Netherland Dwarfs as pets

Behavior Netherland dwarf rabbits have the same basic behavioral traits as dogs or cats. They can be litter-trained, but success varies amongst trainers of any breed.

Netherland Dwarfs have a reputation of being skittish, wild, and/or of poor temperament. This is a leftover stereotype from the beginnings of the breed, when temperament wasn't the best. This has changed through selective breeding, making Dwarfs a docile breed. There are always exceptions, however, and there are testy individuals out there. In general, the Netherland Dwarf is curious and gentle. Those that are handled often learn to seek out human contact and enjoy companionship.

A well-bred Netherland Dwarf makes an excellent pet for both adults and children. They are hardy and, while small, are able to keep up with reasonable play and handling.

Like other domestic rabbits, dwarf rabbits have a sensitive digestive system that is less hardy than their wild rabbit cousins, and leafy vegetables such as lettuce and cabbage can give them health problems, such as diarrhea, if fed in excess. Young rabbits, up until about six months of age, should not be given vegetables for this reason. Adults can be fed safe fruits and veggies in moderation. In addition, sudden changes to a dwarf rabbit's diet can cause digestive problems, but it generally only lasts a few days and usually causes no real harm/lasting damage.

A very important aspect of rabbit care is proper diet. Many owners unintentionally fail at this point and that often spells disaster for their pet. Netherland Dwarfs have a digestive system even more sensitive than most breeds. The best diet consists of fresh, good quality rabbit pellets fed in limited amounts. It is crucial that the pellets be fresh and stored for no longer than eight weeks, do not use pellets which are moldy or have been contaminated. As pellets age they lose important nutrients, and a rabbit’s system will become susceptible to disease.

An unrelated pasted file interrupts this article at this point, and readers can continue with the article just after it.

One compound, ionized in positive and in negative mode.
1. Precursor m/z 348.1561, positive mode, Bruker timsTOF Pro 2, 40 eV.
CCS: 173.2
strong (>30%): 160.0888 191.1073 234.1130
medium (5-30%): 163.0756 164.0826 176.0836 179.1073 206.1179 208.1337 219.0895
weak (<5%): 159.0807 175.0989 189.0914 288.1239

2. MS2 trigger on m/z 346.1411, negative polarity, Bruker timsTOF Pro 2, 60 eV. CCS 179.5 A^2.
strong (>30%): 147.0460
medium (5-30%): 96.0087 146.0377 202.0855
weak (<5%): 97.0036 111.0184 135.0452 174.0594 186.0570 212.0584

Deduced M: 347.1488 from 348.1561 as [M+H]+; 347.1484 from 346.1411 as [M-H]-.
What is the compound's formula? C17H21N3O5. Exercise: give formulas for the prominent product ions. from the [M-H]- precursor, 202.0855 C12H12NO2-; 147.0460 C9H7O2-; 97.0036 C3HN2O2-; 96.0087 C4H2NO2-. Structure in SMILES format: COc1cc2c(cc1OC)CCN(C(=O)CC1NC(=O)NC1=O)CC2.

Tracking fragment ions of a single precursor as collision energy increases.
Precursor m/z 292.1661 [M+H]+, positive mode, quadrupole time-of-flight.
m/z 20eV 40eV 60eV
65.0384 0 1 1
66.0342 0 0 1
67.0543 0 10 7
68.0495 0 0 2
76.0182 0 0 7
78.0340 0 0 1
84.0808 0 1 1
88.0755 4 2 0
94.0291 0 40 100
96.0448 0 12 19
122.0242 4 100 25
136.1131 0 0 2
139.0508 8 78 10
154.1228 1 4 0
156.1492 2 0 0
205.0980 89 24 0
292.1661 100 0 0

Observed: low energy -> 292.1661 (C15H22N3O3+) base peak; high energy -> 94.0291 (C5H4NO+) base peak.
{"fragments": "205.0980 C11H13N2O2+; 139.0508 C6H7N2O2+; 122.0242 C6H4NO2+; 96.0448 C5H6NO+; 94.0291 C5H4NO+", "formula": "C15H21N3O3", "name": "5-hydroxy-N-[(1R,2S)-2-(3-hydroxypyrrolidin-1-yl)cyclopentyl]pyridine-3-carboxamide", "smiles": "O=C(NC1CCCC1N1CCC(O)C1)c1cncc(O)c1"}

The owner should also check the label for the percentages of protein, fiber, and fat. The National Research Council lists minimum rabbit nutrient requirements for a maintenance diet as 14% crude fiber, 2% fat, and 12% protein. It is best to feed a pellet that is higher in fiber (18-20%) and lower in protein (14-15%) and fat (2-3%) to a pet rabbit. Once you find a good brand, stick with it; frequent changes in diet can cause digestive problems. If you need to change brands, be sure to mix the new feed in with the old and increase the amount of new to old over a week's time so the rabbit can adjust.

Netherland Dwarfs generally don't require much feed. A small handful each day is usually enough, but it is important to adjust for each individual to avoid malnourishment/obesity. It is also important not to overfeed a Netherland Dwarf. Hay, however, can be given in unlimited amounts.[2] A traditional ramekin dish full of complementary food and free access to water is always required.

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